Brain-derived neurotrophic factor may provide a buffer against Alzheimer's disease

By John Murphy, MDLinx
Published January 28, 2016

Key Takeaways

Elderly individuals with higher levels of brain-derived neurotrophic factor (BDNF) had a 50% slower rate of cognitive decline than those with the lowest levels of BDNF, according to a study published online January 27, 2016 in the journal Neurology

Importantly, researchers concluded that higher BDNF in older adults may act as a "buffer" against the effects of Alzheimer’s disease (AD).

“This relationship was strongest among the people with the most signs of Alzheimer’s disease pathology in their brains,” said study author Aron S. Buchman, MD, Professor of Neurological Sciences at Rush University Medical Center in Chicago, IL. “This suggests that a higher level of protein from BDNF gene expression may provide a buffer, or reserve, for the brain and protect it against the effects of the plaques and tangles that form in the brain as a part of Alzheimer’s disease.”

These findings hold the promise that increasing BDNF in the brain might one day protect against, or slow down, cognitive decline, the researchers predicted.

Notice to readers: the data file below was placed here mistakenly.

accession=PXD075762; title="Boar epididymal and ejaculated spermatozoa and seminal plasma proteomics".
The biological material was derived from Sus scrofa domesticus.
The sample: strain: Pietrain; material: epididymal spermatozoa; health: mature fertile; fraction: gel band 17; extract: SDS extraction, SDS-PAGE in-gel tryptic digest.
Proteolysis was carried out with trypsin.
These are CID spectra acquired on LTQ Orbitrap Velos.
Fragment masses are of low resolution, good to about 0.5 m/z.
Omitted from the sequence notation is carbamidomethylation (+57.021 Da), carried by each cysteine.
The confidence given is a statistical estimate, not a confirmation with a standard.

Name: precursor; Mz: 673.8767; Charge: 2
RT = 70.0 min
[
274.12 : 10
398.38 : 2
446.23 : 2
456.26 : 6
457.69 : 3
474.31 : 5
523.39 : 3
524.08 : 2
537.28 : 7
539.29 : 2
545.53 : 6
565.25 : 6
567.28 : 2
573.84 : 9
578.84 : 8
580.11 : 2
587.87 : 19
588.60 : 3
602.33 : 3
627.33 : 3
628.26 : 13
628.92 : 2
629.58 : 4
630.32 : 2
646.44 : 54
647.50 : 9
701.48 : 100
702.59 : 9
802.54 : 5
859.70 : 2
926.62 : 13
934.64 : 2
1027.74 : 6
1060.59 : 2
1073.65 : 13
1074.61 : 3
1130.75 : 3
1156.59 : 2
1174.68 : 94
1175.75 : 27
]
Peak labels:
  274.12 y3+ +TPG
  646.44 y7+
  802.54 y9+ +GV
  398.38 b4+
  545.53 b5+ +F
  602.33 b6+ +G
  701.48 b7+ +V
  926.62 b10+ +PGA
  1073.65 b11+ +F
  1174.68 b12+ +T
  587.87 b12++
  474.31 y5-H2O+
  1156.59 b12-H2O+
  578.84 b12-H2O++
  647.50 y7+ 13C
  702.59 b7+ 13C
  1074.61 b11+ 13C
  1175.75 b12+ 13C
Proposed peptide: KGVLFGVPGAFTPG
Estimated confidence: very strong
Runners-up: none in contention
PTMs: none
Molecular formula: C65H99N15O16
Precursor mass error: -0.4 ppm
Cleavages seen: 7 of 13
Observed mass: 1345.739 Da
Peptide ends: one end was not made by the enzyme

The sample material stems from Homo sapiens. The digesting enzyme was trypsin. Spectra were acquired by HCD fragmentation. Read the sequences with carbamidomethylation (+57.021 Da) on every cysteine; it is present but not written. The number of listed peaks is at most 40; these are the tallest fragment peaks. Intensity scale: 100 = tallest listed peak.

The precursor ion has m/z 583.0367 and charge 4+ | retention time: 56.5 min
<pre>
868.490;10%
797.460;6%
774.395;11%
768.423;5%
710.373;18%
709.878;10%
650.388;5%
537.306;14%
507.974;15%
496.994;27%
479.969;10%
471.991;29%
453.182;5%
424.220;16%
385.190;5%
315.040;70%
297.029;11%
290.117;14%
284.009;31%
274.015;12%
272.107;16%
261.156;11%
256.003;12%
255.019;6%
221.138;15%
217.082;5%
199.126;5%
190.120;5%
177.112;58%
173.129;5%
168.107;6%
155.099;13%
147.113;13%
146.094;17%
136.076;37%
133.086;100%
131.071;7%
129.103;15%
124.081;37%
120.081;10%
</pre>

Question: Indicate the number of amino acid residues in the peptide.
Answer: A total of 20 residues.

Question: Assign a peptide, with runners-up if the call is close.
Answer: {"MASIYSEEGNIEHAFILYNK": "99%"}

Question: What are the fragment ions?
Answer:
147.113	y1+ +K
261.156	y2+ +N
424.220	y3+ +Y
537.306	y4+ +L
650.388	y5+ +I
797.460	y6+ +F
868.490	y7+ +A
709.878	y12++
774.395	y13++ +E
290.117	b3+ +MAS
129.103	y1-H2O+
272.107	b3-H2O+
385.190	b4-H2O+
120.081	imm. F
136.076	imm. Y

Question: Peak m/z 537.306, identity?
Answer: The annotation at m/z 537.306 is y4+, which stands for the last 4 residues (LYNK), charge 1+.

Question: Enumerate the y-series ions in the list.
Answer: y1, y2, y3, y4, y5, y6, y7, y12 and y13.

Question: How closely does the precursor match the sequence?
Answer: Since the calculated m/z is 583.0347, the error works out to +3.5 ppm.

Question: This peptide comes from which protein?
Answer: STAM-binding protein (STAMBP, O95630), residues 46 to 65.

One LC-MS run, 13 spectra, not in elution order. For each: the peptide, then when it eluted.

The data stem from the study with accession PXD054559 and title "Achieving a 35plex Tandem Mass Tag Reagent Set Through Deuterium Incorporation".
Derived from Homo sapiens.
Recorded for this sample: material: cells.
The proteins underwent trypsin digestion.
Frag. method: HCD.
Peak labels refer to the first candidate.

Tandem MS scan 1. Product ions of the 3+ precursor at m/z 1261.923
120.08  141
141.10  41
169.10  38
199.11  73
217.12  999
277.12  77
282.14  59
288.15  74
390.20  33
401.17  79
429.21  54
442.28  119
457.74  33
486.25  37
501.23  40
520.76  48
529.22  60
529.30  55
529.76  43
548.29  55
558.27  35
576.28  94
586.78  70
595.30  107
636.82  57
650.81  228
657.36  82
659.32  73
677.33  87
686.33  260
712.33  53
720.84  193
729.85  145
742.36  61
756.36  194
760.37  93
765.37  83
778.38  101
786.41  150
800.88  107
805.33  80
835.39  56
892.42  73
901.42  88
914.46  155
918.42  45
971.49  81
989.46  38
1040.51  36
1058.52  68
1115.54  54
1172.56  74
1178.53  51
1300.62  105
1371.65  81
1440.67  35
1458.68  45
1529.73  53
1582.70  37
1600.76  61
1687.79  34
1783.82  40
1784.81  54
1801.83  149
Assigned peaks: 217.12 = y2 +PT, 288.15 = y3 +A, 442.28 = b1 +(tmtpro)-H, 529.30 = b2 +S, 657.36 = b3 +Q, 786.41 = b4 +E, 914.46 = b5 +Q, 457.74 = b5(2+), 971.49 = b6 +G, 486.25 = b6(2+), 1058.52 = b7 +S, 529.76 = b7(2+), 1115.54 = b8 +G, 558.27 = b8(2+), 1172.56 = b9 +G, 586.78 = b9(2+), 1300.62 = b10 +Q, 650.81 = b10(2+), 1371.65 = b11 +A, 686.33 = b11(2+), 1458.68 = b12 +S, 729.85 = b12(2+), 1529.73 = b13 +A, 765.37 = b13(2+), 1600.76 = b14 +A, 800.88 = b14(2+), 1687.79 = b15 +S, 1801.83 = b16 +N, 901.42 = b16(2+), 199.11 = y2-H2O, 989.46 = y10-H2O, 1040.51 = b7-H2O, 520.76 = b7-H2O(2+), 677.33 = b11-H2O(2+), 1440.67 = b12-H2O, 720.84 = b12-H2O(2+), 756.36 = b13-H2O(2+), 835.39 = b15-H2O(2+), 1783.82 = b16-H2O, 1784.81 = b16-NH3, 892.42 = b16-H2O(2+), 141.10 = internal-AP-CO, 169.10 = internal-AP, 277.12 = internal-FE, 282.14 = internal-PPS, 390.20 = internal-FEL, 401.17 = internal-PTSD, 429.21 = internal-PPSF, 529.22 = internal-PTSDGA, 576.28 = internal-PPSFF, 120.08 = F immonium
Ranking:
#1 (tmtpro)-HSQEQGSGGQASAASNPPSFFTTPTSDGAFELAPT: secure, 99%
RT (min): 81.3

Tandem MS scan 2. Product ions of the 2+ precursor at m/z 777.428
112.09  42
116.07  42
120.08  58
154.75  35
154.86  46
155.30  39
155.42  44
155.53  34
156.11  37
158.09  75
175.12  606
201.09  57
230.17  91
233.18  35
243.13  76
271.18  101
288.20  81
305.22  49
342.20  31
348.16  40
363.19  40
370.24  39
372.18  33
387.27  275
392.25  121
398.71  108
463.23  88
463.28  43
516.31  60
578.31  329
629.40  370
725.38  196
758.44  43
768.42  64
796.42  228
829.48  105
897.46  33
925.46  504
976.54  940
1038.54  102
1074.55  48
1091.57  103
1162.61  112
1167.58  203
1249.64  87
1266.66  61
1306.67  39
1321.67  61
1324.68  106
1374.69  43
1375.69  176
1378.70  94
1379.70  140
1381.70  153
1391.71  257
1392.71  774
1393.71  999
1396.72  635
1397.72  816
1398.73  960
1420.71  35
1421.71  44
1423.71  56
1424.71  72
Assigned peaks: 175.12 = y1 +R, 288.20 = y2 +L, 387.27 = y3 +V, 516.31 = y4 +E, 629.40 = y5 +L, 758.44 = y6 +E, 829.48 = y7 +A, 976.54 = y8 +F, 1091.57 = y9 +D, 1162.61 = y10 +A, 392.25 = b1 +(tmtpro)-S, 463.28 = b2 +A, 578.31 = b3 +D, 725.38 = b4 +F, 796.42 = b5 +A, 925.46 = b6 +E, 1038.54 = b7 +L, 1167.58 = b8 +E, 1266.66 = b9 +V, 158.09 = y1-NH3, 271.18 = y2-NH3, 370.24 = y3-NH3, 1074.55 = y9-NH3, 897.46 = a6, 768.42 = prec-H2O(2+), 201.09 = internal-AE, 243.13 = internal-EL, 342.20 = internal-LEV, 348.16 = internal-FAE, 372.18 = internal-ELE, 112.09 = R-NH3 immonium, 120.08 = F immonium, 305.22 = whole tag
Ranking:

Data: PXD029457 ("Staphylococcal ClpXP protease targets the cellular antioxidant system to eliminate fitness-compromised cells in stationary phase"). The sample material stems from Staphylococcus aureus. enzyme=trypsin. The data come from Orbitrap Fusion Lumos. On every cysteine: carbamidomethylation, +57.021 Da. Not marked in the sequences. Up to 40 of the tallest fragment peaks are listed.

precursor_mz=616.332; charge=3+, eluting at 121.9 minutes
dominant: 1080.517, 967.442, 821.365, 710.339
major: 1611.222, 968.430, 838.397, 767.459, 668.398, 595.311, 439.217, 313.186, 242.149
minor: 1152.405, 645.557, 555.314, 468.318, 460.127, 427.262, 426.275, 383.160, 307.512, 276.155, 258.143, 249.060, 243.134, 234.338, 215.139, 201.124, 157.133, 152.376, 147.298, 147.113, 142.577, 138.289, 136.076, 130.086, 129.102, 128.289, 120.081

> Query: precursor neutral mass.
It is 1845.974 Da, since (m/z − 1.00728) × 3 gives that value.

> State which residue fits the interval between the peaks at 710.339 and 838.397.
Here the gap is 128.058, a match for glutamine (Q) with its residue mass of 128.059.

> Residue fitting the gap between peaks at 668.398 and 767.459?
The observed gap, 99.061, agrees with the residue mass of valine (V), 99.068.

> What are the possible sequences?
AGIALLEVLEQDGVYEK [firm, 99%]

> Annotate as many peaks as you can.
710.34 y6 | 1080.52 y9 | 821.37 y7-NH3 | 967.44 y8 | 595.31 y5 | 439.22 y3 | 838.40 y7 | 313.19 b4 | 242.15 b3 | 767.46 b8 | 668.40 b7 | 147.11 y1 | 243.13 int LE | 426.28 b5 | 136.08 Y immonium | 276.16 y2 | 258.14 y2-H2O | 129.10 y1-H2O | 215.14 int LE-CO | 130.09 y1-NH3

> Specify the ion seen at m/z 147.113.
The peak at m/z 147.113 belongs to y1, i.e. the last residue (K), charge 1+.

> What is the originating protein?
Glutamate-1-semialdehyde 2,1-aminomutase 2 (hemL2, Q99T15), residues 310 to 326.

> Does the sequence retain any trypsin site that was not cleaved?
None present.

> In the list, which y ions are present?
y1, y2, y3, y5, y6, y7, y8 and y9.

For this investigation, the researchers analyzed data on 535 older adults (average age of 81 at baseline) from two longitudinal studies with a mean follow-up of 6 years. Participants underwent annual cognitive testing; after death, a neurologist reviewed their data to determine a possible diagnosis of dementia or cognitive impairment.

Postmortem examination revealed their level of Alzheimer’s disease pathology, as well as measures of BDNF gene expression in the brain.

After analyzing the data, researchers determined that rate of cognitive decline was about 50% slower for those with the highest levels of BDNF gene expression compared to those with the lowest levels.

Also, in the people with the highest amount of Alzheimer’s pathology, cognitive decline was about 40% slower for people with the highest levels of BDNF gene expression compared to those with the lowest levels.

“Thus, higher BDNF expression reduced the effect of AD pathology on the rate of cognitive decline,” the authors wrote. “These data suggest that a higher level of brain BDNF expression is associated with slower cognitive decline and may provide reserve against the effects of AD pathology in older adults.”

The researchers acknowledged that these findings show only an association and do not confirm that BDNF is a direct cause of slowed cognitive decline. Further studies will be needed to replicate these findings and to show whether increasing BDNF expression in the brain might protect against cognitive decline in older adults, they noted.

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